Johnna Wiens (HSBC Prosperity Hall)

May is here, bringing the pressures of final projects, papers and exams and eventually, the joyous moment when it’s all over and there is finally time to breathe. Amid the stress and scurrying of the next few weeks, let’s all take a moment to reflect upon the diverse lessons we have collectively learned from our stay in the Student Residence. 

Independence – If you feel that living in the Student Residence has increased your confidence in your ability to live independently, you are not alone.  Over the past few years, student residents have consistently ranked improvements in independence among their top outcomes of living in the Residence.  As young pre-professionals, we are fortunate to have the opportunity to develop this independence as students, among our supportive Student Residence family.

Patience – Whether it be a scuffle with a roommate or a long line at the hall cafeteria, opportunities to practice being patient abound.  Be thankful for this skill: I bet it is one that will come in handy for the rest of your life.

Organisation and Self-motivation – There is nothing like that first missed deadline or that first sleepless night of cramming for an exam you put off studying for to make you appreciate the joys of staying organised and on schedule. Right now, we may curse the fact that we became that ‘responsible’ student we promised ourselves we never would, but I venture to guess that as soon as we enter the post-university working world, we will appreciate this valuable skill.

Conflict resolution – You know what I mean: talking to that floormate who you are just sure is “borrowing” your eggs, creating an agreeable sleep schedule with your night owl roommate, deciding whose turn it is to supply toilet paper for the bathroom; whatever the case, we have all had a chance to practice handling tough situations.  Whatever the outcome of those conflicts, try to view them as positive moments in which you learned something about yourself and your own conflict management style.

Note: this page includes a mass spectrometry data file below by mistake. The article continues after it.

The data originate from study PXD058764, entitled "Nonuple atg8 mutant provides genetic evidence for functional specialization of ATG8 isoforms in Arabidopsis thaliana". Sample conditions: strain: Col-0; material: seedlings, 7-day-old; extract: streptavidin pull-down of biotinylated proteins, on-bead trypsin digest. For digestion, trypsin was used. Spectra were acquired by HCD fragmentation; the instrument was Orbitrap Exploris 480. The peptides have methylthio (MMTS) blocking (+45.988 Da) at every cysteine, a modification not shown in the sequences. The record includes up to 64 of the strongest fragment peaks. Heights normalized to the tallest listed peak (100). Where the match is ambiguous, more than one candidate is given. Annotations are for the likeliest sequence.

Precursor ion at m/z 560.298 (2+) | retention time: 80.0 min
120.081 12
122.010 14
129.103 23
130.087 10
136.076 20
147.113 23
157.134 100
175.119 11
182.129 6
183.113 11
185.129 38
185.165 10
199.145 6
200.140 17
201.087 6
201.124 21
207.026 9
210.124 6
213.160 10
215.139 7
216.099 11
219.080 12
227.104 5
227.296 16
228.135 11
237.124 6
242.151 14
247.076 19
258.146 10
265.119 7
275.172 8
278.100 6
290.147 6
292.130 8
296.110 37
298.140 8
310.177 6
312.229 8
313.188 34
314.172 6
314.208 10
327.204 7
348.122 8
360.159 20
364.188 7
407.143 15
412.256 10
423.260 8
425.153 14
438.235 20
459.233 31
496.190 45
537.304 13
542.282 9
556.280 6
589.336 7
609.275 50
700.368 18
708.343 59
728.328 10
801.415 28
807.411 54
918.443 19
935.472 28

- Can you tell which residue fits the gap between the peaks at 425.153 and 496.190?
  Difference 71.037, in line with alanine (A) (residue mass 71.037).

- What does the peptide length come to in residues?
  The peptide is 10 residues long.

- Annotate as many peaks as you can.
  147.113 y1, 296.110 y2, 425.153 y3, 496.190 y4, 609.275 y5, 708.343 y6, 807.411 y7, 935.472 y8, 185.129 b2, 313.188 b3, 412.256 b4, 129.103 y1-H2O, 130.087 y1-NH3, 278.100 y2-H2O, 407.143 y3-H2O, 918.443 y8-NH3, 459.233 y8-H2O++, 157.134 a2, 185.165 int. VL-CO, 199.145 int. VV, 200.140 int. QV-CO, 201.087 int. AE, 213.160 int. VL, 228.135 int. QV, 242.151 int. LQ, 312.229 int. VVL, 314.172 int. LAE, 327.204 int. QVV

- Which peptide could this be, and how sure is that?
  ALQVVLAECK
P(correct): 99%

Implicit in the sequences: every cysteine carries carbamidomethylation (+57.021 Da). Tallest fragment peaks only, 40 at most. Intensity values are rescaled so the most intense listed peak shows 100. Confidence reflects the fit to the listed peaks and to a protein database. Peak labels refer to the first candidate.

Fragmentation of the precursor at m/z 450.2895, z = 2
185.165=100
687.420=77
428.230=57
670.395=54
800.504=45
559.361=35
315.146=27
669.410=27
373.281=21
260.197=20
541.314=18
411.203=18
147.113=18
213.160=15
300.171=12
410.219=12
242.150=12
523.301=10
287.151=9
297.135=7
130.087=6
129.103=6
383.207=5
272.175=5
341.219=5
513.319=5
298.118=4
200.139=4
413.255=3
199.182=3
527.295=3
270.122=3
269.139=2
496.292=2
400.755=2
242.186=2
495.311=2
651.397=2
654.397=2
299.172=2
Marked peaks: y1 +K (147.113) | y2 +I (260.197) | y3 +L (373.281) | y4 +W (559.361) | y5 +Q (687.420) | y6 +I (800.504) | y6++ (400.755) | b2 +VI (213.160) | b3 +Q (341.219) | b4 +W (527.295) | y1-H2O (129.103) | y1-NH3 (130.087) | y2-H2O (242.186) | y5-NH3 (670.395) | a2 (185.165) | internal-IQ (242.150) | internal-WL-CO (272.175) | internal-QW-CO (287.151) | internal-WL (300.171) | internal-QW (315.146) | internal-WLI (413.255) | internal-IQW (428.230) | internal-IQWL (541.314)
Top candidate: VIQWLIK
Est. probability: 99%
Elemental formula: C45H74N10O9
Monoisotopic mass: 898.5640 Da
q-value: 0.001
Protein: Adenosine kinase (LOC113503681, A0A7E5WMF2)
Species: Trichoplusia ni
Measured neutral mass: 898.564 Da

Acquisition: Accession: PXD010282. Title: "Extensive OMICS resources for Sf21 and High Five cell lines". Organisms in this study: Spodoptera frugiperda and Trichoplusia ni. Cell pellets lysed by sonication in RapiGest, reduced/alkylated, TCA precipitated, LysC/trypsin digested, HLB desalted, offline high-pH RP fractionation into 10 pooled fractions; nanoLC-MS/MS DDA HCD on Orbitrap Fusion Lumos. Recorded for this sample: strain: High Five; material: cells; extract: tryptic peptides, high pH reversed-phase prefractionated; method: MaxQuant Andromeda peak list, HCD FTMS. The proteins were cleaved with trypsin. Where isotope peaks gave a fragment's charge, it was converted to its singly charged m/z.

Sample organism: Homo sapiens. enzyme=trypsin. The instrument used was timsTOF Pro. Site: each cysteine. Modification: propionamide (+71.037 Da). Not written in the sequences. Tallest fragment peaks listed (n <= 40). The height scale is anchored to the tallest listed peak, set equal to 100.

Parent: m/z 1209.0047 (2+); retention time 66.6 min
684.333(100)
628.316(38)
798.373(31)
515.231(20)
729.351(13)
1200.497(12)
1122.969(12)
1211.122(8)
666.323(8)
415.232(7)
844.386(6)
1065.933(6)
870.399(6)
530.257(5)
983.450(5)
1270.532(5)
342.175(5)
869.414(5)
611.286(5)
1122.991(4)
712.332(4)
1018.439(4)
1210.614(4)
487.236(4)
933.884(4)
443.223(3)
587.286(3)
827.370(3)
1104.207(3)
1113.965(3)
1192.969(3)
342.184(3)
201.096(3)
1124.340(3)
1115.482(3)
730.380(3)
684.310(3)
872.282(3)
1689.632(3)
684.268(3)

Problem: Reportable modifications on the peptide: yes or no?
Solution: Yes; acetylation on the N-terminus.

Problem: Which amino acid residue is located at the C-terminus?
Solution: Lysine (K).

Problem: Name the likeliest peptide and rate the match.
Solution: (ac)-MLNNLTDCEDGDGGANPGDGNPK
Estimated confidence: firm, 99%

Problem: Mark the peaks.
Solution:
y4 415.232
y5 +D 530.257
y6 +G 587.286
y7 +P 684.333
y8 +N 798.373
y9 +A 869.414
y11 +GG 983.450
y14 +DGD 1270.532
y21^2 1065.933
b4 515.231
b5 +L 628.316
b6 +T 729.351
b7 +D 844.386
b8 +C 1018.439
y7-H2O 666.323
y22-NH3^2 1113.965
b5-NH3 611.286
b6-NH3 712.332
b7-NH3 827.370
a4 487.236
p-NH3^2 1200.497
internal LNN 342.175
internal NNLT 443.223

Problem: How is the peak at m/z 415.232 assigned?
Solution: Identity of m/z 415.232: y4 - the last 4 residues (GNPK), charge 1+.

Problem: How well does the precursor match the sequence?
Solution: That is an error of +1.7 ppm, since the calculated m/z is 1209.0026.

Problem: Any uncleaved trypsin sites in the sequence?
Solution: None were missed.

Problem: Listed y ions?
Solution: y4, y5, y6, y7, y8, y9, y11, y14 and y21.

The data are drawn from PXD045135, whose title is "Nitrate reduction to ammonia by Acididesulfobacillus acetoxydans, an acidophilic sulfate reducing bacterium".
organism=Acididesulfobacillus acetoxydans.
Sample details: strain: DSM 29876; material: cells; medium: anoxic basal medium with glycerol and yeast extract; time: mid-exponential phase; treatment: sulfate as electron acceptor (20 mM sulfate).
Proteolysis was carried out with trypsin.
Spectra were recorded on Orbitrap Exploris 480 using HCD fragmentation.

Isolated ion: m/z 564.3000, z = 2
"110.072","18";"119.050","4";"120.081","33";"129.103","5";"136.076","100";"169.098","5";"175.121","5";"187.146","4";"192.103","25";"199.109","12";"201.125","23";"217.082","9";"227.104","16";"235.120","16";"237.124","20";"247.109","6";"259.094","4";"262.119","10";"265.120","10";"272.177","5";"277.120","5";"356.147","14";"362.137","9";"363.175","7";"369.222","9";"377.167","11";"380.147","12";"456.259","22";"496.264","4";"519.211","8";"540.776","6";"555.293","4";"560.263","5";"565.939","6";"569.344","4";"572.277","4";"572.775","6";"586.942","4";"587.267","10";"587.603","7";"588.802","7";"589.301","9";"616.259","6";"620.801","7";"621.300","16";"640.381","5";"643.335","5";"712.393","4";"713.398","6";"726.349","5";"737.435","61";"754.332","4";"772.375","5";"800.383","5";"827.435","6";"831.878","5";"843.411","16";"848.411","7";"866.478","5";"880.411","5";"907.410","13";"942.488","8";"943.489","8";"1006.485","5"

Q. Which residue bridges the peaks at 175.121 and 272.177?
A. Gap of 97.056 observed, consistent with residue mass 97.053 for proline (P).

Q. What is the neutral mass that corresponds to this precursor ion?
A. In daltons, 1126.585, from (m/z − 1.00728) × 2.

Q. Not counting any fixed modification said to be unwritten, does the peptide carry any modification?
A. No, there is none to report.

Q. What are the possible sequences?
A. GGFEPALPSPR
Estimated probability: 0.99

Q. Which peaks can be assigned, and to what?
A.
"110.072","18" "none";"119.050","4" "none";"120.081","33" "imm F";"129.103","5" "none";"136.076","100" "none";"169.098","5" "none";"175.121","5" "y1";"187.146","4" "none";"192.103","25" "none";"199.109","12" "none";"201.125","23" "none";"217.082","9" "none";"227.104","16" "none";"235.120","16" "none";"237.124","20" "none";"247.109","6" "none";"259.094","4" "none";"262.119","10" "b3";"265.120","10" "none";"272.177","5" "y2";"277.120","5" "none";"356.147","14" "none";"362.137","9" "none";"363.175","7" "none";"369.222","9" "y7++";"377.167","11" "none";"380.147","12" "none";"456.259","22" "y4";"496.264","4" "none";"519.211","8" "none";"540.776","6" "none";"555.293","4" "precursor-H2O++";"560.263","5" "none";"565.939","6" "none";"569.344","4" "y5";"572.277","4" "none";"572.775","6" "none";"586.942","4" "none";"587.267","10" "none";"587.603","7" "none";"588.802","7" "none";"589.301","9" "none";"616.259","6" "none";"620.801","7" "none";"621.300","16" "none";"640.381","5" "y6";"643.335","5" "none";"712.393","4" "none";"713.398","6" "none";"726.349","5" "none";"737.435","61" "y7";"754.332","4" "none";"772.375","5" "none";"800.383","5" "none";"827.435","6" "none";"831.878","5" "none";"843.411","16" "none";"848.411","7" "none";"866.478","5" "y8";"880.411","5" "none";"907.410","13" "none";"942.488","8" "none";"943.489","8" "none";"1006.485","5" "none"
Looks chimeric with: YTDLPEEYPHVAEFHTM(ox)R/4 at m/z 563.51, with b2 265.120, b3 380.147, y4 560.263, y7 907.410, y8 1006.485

As we look back on these lessons learned, let’s also not forget to be truly appreciative of the people and situations that have sparked these growths within us.  From a trying bathmate to our caring security guards, we would not be where we are without them.  It is usually easier to look at situations with a negative mind-set (such as a complaint that feels unheard), but when we look at these situations open-mindedly, we might find that something truly positive arose from them (such as patience, understanding and the valuable realisation that things won’t always go our way).

From now through 18 May 2011, the Student Residence Office is collecting residents’ feedback on their hall experience via an online survey.  Residents’ input is taken very seriously and is used to enhance the policies and programmes that aim to strike the optimum balance between a satisfying atmosphere for nearly 3,000 diverse residents and a safe and functional environment for all.  This survey will take only 20 minutes to complete, but will serve an integral role in the future development of the Student Residence.

ResLink Issue No.35
May 2011